Dimock family papers, circa 1827-1918

Emory University

Stuart A. Rose Manuscript, Archives, and Rare Book Library

Atlanta, GA 30322



Permanent link: http://pid.emory.edu/ark:/25593/8z74g

Descriptive Summary

Creator: Dimock family.
Title: Dimock family papers, circa 1827-1918
Call Number:Manuscript Collection No. 587
Extent: 1.75 linear feet (4 boxes) and 1 oversized papers box (OP)
Abstract:Papers of the Dimock, DeWolf and Knight families including correspondence, photographs, personal items, original writings and printed material from 1827 to 1918.
Language:Materials entirely in English.

Administrative Information

Restrictions on access

Unrestricted access.

Terms Governing Use and Reproduction

All requests subject to limitations noted in departmental policies on reproduction.


Gift, 1979.


[after identification of item(s)], Dimock family papers, Stuart A. Rose Manuscript, Archives, and Rare Book Library, Emory University.

Appraisal Note

In 2019, some medals in this collection were reappraised and deaccessioned. Appraisal decisions were made by Interim Head of Manuscript Processing Sarah Quigley.

Collection Description

Biographical Note

Joseph Judson Dimock (Sr.), was born in Petersburg, Virginia, January 25, 1827, son of Joseph Warner Dimock (1801-1892). Other children in the family were Jeanette (1833-1881), William ( 1837 1873), and Sarah (1835-1890). Joseph Judson Dimock, called "Jud" by his friends and family, was educated in Connecticut. Upon completion of his education, he was employed as a merchant and worked in stores in Boston, New York, New Haven, Springfield and other cities of the northeastern United States. After his marriage to Isadora ("Dora," 1823-1902) DeWolf in 1851, he settled in Brooklyn, New York. The couple had five children, two of whom lived to adulthood: sons Joseph DeWolf Dimock (born 1853) and Pat Judson DeWolf Dimock (1860-1885).

Joseph Judson Dimock traveled to Cuba in 1859 and 1861. Both trips were at the request of the DeWolf family who had once lived in Cuba and had continued business interests there. Dimock worked as a clerk in the office of the New York Secretary of State and was a brigade major and inspector of the state militia. He was mustered into the United States Army as a major on May 21, 1861 and received his commission January 23, 1862. As an officer of the 2nd Regiment, New York State Militia and the 82nd New York Infantry Regiment, he participated in the First Battle of Bull Run, July 1861. It was during the Peninsular Campaign that Dimock contracted typhoid fever and died on June 22, 1862. He is buried in Spring Grove in Hartford, Connecticut.

Joseph DeWolf Dimock changed his name to Joseph Judson Dimock (Jr.) in 1881. He attended schools in Hartford and Chester, Connecticut, and married Amy Trowbridge Knight, daughter of Nehemiah Knight, in 1879. Their children were named Joseph Judson (III), (1880-1951), Ernest Knight (1884-1949) and Marjorie (1889-19??). He died March 8, 1902 in Brooklyn, New York, where he is buried in Greenwood Cemetery. Sources include the Dimock family papers and New York in the War by Frederick Pfisterer, (Albany, N.Y., 1909).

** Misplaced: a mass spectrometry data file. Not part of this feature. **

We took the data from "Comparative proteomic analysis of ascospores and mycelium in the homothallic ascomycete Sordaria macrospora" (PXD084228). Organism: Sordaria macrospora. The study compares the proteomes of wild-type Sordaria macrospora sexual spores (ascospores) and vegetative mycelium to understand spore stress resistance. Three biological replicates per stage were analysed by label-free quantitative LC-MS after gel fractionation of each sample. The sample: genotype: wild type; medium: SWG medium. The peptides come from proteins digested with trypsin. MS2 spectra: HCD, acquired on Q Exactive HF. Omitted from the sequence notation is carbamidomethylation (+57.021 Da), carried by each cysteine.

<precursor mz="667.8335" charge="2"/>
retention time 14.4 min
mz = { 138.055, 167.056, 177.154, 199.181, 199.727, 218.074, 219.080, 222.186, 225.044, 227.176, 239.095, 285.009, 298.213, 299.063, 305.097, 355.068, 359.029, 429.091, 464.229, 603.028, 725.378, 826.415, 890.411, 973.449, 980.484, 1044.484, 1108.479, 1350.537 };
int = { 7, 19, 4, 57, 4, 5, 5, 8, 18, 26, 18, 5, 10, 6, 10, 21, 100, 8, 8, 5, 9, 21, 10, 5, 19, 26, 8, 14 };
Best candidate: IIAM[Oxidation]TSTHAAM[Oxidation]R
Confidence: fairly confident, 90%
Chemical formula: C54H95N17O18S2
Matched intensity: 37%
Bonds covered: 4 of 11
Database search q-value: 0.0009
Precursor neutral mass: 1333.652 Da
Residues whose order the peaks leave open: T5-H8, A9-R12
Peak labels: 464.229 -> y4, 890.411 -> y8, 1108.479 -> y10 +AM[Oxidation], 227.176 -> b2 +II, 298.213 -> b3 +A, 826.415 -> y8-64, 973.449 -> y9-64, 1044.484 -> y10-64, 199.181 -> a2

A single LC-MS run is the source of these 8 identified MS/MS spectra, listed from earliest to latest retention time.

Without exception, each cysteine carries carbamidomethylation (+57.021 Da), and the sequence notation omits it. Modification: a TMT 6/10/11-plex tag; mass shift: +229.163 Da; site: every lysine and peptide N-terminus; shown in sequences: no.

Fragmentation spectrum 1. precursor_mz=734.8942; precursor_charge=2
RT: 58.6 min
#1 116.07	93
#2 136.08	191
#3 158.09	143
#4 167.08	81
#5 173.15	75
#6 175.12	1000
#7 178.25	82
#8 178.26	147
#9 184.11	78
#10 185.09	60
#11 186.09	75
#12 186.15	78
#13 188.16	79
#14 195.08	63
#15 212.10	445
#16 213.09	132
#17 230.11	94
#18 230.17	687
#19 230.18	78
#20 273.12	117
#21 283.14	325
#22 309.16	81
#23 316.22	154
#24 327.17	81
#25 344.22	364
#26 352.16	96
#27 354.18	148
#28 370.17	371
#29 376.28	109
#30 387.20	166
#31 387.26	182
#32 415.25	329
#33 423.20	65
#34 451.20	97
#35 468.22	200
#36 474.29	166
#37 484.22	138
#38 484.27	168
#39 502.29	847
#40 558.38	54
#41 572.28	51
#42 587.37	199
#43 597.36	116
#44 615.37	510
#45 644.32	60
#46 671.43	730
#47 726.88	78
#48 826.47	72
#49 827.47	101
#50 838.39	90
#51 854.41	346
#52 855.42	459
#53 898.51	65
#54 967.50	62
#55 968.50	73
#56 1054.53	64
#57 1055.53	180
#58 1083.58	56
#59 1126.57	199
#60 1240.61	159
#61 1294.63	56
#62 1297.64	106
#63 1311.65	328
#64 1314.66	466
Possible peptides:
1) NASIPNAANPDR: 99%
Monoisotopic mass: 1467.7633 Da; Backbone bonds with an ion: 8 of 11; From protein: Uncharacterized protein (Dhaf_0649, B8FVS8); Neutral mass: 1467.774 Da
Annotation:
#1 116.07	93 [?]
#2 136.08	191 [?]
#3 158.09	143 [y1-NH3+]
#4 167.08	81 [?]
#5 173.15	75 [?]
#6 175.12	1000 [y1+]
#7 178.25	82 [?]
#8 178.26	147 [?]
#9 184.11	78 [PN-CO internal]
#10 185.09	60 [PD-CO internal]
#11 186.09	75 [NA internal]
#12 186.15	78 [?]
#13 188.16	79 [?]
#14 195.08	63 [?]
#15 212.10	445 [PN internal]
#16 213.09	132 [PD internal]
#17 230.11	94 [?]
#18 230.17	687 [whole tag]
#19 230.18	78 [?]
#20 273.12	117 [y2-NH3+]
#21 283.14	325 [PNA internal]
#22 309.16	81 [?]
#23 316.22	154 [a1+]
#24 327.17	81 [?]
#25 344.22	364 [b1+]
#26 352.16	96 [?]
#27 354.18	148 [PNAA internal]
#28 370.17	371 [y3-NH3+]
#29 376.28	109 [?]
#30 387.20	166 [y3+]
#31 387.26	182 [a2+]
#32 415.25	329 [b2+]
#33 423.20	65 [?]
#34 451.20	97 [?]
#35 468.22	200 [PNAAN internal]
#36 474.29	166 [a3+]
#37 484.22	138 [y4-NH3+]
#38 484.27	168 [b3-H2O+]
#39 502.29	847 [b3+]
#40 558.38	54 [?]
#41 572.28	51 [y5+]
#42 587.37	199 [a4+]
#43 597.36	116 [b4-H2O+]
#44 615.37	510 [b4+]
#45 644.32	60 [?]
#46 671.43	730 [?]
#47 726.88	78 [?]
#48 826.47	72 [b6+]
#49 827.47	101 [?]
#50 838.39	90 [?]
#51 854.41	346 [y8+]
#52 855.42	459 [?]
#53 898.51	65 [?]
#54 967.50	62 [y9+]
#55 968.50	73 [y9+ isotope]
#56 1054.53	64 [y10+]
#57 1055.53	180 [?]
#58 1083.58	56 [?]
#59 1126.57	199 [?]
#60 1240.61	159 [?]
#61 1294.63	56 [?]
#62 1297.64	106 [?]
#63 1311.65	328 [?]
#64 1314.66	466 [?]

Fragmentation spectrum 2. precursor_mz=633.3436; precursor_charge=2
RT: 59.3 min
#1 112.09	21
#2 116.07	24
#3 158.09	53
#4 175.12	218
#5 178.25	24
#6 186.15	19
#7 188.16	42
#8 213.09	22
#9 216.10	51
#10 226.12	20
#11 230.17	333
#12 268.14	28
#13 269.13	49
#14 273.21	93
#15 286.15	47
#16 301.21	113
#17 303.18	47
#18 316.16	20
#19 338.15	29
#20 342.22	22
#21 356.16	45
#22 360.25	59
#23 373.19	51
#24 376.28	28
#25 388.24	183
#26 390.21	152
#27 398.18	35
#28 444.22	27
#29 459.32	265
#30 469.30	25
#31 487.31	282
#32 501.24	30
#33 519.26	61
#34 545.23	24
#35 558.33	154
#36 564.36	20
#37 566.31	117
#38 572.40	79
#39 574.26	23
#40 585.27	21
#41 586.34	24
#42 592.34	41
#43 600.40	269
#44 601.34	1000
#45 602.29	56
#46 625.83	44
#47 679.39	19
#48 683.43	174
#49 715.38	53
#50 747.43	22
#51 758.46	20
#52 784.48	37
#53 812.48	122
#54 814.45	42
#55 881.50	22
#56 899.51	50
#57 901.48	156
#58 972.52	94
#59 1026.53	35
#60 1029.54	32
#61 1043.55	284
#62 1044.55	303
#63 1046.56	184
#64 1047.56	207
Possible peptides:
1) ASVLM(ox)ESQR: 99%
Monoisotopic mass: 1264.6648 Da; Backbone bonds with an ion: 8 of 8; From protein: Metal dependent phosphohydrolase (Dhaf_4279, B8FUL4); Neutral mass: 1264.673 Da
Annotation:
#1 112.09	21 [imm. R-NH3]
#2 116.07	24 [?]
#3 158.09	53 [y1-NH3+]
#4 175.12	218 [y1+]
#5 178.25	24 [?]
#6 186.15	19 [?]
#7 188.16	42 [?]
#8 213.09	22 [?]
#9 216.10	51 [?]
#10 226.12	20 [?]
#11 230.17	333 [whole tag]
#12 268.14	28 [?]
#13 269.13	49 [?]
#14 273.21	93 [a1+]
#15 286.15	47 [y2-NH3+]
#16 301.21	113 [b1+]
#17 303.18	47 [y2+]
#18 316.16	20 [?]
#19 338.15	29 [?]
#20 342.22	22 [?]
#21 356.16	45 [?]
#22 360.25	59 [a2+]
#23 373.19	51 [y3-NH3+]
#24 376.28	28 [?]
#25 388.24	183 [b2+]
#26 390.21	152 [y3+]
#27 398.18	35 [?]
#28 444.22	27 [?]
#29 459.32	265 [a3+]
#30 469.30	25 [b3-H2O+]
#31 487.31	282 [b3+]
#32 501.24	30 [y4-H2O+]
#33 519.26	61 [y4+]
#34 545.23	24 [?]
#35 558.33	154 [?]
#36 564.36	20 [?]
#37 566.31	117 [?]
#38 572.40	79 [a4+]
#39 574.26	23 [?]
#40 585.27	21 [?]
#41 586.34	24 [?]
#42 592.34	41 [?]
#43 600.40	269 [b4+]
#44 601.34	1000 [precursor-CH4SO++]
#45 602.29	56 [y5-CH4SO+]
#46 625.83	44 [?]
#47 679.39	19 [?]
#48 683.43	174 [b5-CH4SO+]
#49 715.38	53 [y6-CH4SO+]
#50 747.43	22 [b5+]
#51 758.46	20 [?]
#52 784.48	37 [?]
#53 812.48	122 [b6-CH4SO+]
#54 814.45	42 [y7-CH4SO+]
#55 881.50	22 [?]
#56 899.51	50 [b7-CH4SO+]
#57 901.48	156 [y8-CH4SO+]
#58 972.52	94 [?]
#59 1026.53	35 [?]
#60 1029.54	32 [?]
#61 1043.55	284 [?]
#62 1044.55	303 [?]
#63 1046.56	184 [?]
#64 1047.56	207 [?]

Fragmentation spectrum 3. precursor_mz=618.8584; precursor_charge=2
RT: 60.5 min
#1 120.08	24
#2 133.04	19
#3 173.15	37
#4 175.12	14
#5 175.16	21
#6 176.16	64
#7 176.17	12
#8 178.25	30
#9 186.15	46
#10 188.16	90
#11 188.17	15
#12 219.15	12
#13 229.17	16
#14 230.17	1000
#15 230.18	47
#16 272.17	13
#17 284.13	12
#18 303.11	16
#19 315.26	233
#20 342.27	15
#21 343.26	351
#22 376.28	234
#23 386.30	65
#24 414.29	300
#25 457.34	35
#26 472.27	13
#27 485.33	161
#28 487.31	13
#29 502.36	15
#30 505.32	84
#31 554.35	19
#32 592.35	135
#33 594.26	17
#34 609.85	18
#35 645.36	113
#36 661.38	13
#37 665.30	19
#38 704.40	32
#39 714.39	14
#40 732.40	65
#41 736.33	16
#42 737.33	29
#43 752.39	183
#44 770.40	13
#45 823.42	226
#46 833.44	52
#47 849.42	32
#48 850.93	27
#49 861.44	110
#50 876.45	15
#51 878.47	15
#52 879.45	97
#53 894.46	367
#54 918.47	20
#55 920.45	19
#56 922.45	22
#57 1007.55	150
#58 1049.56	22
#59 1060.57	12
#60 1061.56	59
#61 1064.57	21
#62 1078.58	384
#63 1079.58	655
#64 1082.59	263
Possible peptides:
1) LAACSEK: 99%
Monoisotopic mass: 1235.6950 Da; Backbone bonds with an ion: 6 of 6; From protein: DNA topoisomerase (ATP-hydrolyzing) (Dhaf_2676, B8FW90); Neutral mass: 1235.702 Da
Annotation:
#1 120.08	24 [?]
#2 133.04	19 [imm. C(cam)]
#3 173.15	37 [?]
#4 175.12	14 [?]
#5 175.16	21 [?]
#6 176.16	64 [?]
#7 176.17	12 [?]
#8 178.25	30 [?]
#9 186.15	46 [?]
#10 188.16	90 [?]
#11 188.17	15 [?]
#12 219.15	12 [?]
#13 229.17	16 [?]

Scope and Content Note

The collection consists of the papers of the Joseph Judson Dimock family including correspondence, photographs, personal items, original writings and printed material from circa 1827-1918, with the bulk within the period 1850-1890. The letters of Joseph Judson Dimock (Sr.) form a fairly complete run of correspondence from 1839 until 1862, when Dimock died. A strength of the collection lies in those letters written by Dimock to his family after he had entered the U.S. Army in 1861. Although the time period covered by these 35 letters (1861-May 1862) is not long and the First Battle of Bull Run is the only battle described in which Dimock was an active participant, the letters are interesting and informative.

Other parts of the collection are also significant. These are the travel diaries and letters of Joseph Judson Dimock (Sr.) and Henry H. Knight. Each was written during the mid-nineteenth century and include descriptions of Cuba, Europe, and the Near East. The meticulous inventories and illustrated catalogs kept by Joseph Judson Dimock (Jr.) to document his collection of antique pistols are unusual. That collection, once believed to be among the best in the United States, was divided and sold upon Dimock's death.

The material in this collection is arranged in three series. Papers of Joseph Judson (Sr.) and (Jr.) each comprise a series while the third series is a gathering of other family members' papers. Five letters from Jennie Dimock to her nephew Joseph Judson (Jr.) and a partial letter to Gertrude DeWolf from another female family member are included here. A major weakness of the collection may be that it fails to present an adequate picture of the lives of the female members of the Dimock family, although it was Jennie Dimock, sister of Joseph Judson Dimock, who preserved her brother's letters for his son. The series also includes letters from Harry and Nehemiah Knight, in-laws to Joseph Judson (Jr.).

Arrangement Note

Organized into three series (1) Joseph Judson Dimock (Sr.) papers, (2) Joseph Judson Dimock (Jr.) papers, and (3) DeWolf, Dimock, and Knight families papers.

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